Today Monty talked about a difficult term, “Atonement,” and brought out several ideas about what this means. I think most of us don’t think too much about this idea, and when we do, it’s with the vague sense that we’re swimming in rivers too cold and too deep for our water wings.
I’m not going to try to re-explain what Monty said, as you can go listen to him online. It’s really quite excellent.
What I do want to raise is the question of “Now that we know what it means, what do we do about it?” Or, more accurately, what am I going to do about it?
I can explain all I want about what it means to have atonement for my sins. It is the removal of the stain. It is the restoration of fellowship. It is the recovery of sight. It is the redemption of the lost soul, the ransom of the lost.
But—in the end, while I can construct a theology of atonement, I am avoiding the very real question of how do I incorporate this into my own life, into my relationship with my God and my Savior.
That’s where the idea of “making the way clear” is helpful. The roadblocks are removed. The hesitations are smoothed over. The scary idea of rejection and disappointment are gone.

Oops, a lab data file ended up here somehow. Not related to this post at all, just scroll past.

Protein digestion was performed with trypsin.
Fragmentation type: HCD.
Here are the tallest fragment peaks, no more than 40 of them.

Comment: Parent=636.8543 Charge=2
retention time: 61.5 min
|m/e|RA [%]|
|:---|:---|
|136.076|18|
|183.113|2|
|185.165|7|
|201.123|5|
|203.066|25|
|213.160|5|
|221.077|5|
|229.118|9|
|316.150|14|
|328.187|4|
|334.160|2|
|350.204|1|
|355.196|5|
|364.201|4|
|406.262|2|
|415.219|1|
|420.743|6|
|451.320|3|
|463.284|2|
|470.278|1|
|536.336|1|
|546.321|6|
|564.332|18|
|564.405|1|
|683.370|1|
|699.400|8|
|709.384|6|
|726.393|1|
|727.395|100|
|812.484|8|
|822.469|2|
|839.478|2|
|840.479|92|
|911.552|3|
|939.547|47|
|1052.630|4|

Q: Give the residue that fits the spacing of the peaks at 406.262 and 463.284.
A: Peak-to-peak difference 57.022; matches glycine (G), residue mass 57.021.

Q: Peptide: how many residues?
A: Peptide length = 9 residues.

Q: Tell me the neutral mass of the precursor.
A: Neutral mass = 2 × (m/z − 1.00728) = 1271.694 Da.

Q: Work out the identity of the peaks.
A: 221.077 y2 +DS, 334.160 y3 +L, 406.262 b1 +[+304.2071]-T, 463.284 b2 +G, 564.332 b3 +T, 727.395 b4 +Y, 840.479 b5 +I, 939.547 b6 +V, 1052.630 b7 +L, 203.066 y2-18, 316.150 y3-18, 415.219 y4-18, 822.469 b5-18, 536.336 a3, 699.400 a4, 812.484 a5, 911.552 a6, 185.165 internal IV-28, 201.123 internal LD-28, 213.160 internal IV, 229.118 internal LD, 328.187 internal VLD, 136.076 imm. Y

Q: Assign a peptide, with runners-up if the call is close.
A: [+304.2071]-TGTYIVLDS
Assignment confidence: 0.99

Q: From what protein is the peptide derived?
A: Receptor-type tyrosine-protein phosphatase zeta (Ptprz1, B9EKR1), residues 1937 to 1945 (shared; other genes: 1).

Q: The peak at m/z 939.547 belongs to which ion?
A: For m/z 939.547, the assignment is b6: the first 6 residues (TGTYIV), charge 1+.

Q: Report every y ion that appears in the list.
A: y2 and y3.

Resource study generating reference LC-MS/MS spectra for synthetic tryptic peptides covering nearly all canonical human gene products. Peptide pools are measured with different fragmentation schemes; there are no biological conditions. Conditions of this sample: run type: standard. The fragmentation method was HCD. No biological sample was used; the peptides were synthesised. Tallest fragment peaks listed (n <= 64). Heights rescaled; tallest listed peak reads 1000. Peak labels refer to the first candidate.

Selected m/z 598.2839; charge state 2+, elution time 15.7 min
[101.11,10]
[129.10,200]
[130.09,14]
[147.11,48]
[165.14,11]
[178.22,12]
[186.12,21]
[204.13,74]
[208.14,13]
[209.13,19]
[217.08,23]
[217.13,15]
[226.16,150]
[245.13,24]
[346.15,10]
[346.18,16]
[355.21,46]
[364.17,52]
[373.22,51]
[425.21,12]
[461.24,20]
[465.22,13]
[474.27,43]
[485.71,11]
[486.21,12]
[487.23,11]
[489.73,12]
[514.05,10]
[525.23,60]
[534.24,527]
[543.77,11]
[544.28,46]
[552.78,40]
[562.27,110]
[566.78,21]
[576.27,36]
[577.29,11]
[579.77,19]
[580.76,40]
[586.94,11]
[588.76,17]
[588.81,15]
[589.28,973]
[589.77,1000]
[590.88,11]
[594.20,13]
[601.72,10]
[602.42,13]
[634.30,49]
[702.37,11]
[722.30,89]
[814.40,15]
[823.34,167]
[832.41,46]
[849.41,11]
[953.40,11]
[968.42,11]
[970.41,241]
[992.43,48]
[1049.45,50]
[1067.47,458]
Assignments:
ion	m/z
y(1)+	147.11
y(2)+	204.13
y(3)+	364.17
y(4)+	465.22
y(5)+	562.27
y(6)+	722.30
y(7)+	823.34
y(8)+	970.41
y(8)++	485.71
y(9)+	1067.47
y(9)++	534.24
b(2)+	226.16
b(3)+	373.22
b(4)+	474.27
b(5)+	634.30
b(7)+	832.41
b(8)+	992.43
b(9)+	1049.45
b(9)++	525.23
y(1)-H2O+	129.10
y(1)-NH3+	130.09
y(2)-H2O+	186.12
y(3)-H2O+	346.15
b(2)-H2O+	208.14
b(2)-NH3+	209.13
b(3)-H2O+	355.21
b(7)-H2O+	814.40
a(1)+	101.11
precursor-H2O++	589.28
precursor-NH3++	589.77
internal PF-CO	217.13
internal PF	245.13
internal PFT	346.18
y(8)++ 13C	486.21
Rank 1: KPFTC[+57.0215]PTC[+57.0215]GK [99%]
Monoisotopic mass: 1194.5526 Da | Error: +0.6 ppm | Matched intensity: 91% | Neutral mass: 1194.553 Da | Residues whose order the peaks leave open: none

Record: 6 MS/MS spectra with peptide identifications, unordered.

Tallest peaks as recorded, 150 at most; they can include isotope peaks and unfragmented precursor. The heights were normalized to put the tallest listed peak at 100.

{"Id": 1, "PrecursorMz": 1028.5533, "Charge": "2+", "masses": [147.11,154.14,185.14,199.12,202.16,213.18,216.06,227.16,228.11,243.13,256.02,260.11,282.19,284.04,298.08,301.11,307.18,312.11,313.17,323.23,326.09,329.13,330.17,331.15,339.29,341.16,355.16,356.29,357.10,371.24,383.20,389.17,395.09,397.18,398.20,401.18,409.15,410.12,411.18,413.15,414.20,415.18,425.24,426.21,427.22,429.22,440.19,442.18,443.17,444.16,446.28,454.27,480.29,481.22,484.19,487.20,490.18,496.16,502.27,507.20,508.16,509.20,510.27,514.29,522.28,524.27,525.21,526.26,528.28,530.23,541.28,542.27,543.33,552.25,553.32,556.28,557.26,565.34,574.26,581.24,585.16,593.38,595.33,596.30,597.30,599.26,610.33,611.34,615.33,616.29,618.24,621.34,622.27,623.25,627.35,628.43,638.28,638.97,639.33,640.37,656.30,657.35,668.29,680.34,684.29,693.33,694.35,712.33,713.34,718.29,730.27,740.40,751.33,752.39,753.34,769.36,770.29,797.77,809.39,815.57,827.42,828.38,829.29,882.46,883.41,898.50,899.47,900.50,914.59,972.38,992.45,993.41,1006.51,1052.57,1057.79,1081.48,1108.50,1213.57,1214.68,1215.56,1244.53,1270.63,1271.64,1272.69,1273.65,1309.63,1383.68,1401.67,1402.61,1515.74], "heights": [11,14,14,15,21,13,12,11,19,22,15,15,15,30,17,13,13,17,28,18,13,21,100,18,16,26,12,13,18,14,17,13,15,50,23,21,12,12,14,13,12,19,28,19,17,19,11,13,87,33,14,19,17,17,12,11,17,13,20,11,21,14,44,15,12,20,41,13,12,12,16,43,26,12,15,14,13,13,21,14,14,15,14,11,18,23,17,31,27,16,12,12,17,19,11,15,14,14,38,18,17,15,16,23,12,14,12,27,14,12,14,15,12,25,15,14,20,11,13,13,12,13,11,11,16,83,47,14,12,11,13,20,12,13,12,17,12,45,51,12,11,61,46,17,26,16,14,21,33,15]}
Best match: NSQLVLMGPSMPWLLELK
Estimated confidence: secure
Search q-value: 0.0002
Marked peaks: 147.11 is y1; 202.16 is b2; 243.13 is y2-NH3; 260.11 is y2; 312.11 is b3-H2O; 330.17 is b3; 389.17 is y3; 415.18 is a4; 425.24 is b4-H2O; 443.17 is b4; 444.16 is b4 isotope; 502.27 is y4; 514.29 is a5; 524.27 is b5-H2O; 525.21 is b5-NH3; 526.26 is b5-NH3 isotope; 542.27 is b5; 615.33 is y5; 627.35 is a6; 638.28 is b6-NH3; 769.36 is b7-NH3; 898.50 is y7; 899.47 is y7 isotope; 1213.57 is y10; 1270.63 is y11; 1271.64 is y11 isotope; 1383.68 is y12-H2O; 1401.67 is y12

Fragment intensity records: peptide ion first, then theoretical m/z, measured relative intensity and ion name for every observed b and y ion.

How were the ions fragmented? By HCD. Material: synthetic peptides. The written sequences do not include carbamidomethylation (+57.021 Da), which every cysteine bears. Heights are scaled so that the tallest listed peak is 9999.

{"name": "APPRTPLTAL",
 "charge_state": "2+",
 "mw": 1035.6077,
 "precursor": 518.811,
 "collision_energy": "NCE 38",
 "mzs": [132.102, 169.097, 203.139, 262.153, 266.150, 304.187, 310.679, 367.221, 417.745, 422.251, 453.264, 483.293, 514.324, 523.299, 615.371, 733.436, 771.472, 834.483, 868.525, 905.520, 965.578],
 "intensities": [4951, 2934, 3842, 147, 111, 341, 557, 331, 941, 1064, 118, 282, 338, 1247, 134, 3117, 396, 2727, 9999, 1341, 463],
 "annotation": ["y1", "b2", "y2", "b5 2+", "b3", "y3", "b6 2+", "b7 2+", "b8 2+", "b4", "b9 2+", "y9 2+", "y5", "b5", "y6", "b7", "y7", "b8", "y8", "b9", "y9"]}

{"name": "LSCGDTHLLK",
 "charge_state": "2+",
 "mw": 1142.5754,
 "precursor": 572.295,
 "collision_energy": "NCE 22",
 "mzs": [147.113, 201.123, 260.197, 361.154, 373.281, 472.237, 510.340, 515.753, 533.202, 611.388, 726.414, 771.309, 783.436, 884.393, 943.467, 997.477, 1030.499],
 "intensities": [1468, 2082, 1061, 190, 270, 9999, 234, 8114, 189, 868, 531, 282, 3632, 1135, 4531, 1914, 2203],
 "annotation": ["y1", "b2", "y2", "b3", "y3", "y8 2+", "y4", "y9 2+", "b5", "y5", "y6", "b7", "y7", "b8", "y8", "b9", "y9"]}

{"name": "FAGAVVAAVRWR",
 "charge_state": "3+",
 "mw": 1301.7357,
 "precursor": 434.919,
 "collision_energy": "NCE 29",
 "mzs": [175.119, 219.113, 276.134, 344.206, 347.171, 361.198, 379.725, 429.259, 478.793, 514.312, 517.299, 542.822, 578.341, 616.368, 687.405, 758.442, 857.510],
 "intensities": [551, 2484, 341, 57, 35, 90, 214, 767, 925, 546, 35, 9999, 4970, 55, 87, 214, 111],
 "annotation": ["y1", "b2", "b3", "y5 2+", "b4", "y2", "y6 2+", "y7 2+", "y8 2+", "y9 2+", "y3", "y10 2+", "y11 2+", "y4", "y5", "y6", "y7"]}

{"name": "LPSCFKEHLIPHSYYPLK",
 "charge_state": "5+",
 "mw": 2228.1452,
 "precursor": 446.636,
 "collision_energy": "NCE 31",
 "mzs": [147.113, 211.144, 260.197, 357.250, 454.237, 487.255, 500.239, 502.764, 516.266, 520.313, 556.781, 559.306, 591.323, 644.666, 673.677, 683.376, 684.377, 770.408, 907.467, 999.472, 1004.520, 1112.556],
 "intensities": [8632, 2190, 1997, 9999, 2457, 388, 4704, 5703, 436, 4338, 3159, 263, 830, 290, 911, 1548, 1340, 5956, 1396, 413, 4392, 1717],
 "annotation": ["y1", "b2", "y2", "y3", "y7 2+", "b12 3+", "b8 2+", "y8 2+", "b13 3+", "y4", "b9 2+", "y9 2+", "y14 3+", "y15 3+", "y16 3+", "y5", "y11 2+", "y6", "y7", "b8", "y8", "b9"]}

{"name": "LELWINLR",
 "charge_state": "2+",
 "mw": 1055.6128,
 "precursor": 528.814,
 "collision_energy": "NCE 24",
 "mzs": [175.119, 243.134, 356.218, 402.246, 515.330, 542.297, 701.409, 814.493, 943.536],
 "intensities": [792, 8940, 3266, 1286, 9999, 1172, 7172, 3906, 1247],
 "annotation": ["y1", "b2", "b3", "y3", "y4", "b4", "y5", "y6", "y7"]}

It is that we can choose, right now, to act on the faith that we are accepted. Completely. No matter what our actions have been—no matter what they are, right now.
Atonement is complete. Done. Over with. Coming to God is made clear; no side trips of explaining our actions or painting over our guilt with careful words are necessary.
We are accepted, and loved, and brought to him. That’s what it means, and what I can do with that is to—believe it. Act on it. Come to the presence of God with everything, all the big things and little things, the overwhelming fears and the gnawing doubts.
All that is taken care of. And now—today—we can start again with an open communication with God.
God made the first move. Now it’s up to us to take the next.